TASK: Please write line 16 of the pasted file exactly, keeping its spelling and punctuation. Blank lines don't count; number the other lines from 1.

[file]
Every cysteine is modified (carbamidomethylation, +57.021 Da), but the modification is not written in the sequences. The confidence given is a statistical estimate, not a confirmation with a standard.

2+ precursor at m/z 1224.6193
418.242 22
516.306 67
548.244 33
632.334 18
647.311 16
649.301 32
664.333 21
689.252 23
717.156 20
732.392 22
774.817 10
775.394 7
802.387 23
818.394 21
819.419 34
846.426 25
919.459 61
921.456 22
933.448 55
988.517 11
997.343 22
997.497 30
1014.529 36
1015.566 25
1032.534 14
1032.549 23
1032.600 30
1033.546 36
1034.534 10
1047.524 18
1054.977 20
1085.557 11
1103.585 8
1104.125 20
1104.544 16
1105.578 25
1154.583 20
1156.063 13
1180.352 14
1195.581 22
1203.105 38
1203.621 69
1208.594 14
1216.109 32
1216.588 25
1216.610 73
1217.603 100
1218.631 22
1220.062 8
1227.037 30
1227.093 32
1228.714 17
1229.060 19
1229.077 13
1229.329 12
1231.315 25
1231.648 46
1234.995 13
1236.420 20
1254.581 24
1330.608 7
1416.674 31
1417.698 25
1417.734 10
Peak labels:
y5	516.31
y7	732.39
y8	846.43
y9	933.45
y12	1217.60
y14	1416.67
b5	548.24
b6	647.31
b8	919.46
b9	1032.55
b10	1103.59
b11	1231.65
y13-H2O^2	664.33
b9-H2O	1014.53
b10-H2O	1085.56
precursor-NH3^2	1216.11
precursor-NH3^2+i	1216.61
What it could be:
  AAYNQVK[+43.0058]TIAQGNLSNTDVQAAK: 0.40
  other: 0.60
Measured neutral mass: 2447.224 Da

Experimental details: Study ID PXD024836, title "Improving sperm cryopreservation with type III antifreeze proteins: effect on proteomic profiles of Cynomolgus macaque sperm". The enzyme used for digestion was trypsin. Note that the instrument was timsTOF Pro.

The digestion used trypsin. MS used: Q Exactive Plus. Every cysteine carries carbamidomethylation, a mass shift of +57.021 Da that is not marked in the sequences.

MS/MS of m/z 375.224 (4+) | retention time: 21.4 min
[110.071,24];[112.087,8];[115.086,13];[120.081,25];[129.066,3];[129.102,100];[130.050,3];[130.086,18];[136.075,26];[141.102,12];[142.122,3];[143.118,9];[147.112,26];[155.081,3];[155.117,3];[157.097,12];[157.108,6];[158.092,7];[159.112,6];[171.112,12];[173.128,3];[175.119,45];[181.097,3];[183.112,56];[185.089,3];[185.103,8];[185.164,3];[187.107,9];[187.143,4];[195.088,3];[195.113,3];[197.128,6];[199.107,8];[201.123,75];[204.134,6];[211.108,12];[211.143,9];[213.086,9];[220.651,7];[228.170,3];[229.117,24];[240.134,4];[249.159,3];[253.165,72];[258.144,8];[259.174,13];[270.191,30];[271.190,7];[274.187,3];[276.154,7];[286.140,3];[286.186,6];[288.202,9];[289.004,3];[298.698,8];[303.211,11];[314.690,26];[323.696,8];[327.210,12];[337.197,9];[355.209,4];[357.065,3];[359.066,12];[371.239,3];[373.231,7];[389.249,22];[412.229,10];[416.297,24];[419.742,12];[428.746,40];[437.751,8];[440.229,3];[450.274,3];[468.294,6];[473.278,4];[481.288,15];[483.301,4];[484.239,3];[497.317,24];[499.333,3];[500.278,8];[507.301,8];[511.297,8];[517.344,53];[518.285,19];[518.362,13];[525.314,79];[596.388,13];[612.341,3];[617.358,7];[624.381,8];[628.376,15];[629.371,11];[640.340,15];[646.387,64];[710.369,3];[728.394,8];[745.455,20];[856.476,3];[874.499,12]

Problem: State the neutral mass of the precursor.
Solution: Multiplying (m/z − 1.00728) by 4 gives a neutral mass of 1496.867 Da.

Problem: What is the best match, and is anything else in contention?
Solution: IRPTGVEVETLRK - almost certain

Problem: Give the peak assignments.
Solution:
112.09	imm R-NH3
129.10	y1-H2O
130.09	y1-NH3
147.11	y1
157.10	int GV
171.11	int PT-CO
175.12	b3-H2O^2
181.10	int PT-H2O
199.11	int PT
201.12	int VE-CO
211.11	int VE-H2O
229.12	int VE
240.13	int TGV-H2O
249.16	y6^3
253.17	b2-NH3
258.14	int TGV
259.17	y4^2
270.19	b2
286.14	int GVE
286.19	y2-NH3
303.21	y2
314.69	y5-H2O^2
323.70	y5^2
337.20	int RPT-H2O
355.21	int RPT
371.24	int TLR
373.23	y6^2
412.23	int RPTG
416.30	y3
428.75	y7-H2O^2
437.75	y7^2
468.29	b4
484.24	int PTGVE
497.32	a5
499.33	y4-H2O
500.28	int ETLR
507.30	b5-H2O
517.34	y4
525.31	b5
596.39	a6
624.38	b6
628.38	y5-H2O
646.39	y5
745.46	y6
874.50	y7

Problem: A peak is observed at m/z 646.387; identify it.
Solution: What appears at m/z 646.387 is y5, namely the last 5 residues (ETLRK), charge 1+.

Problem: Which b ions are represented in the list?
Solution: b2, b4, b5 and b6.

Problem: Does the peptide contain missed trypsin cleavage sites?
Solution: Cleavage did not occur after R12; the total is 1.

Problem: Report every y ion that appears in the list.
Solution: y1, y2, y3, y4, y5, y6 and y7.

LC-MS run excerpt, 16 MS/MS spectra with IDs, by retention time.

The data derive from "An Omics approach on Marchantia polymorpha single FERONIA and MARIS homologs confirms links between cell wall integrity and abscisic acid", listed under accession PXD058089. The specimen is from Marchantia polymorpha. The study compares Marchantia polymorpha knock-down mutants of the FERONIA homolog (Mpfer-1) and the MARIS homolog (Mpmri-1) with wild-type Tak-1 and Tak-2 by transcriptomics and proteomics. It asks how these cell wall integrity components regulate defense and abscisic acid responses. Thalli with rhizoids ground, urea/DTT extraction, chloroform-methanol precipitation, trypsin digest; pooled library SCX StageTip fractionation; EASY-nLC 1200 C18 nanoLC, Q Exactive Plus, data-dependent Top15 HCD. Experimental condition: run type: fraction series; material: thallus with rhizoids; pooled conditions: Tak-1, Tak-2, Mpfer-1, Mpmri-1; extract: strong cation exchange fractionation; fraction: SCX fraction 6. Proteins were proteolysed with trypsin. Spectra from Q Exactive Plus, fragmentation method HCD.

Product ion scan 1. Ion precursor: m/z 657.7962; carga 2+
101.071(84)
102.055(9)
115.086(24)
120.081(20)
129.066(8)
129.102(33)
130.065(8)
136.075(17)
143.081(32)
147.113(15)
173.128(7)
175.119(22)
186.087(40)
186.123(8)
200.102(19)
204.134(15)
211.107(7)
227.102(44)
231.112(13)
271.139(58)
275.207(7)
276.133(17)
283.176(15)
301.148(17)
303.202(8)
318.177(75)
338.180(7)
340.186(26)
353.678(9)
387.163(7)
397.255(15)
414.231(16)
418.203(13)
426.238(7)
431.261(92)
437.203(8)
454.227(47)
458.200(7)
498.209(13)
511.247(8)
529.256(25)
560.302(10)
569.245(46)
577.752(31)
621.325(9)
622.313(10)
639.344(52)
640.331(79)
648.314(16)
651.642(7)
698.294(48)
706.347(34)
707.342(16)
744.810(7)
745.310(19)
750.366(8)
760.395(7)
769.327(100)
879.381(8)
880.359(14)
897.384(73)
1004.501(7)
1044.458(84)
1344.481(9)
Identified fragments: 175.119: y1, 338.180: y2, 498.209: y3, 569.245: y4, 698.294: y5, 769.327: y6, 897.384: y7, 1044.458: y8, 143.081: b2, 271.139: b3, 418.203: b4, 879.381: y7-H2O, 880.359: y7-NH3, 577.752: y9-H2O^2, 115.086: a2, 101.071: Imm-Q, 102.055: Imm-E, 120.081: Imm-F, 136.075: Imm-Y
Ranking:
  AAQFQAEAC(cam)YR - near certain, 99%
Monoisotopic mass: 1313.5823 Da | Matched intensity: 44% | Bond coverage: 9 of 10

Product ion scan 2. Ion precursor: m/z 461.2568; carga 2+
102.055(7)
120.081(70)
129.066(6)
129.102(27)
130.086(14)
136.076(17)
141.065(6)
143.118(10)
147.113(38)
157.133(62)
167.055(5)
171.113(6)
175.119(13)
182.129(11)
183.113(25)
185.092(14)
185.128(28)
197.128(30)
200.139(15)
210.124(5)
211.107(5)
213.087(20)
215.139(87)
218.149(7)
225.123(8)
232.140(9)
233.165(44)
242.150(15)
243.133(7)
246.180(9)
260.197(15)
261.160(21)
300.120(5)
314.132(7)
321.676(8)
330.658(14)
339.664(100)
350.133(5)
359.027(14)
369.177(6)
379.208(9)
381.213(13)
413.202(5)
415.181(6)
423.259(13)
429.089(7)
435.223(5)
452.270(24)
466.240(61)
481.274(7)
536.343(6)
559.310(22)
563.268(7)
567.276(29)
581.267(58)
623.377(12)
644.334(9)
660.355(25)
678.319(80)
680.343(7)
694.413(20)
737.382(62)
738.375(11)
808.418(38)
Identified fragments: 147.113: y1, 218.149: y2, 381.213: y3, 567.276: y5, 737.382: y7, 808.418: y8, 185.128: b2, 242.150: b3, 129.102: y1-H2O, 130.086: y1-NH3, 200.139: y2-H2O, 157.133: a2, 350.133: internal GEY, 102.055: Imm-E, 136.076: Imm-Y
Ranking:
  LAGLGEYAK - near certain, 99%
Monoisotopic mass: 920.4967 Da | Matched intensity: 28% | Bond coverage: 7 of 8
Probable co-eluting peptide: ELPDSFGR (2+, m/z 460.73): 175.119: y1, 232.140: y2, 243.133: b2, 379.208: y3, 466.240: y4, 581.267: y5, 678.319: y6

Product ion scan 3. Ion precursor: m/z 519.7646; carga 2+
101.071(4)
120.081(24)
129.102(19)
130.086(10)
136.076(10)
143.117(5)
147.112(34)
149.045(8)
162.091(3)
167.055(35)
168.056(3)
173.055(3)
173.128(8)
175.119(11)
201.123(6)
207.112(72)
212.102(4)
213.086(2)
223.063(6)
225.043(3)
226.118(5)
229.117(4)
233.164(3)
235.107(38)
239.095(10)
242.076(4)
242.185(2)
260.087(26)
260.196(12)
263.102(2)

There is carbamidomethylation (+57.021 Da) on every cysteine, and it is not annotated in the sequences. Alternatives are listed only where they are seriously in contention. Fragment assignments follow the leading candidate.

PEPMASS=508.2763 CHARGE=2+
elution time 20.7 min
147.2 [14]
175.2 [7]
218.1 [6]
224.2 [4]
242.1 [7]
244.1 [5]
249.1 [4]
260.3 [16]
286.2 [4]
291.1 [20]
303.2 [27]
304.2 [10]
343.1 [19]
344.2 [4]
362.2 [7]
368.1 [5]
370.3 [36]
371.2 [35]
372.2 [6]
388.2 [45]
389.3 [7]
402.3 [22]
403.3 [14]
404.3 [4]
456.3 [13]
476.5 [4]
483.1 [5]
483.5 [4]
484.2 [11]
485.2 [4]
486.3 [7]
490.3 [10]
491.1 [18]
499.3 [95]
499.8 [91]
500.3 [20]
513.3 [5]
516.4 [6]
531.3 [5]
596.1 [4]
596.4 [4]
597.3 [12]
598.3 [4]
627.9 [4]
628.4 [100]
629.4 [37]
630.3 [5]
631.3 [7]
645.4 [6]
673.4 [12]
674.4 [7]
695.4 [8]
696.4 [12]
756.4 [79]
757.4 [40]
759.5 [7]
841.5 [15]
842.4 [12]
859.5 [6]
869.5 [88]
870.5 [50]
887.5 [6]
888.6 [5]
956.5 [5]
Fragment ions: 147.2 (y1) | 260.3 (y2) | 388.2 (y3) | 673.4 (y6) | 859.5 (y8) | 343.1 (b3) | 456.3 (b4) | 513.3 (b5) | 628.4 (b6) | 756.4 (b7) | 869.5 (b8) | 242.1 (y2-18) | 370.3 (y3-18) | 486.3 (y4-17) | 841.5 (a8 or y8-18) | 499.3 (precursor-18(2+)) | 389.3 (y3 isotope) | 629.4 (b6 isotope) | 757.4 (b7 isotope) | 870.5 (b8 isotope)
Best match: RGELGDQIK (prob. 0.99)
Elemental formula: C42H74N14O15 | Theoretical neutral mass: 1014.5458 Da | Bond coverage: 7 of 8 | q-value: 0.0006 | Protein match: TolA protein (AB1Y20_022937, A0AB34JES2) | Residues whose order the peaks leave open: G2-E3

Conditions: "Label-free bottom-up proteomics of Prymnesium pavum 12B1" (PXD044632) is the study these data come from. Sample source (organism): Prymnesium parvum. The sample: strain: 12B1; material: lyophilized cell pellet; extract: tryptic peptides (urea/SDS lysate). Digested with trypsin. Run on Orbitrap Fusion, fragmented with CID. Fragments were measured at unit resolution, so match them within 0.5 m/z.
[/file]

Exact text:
818.394 21